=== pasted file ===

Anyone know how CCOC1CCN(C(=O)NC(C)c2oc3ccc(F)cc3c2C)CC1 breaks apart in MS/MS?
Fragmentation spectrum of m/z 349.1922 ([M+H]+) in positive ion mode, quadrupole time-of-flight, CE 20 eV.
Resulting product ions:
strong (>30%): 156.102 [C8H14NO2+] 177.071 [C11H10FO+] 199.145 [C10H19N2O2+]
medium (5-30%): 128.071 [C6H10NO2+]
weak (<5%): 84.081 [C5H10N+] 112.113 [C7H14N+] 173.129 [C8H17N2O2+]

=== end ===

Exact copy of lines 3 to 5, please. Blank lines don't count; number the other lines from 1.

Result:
Resulting product ions:
strong (>30%): 156.102 [C8H14NO2+] 177.071 [C11H10FO+] 199.145 [C10H19N2O2+]
medium (5-30%): 128.071 [C6H10NO2+]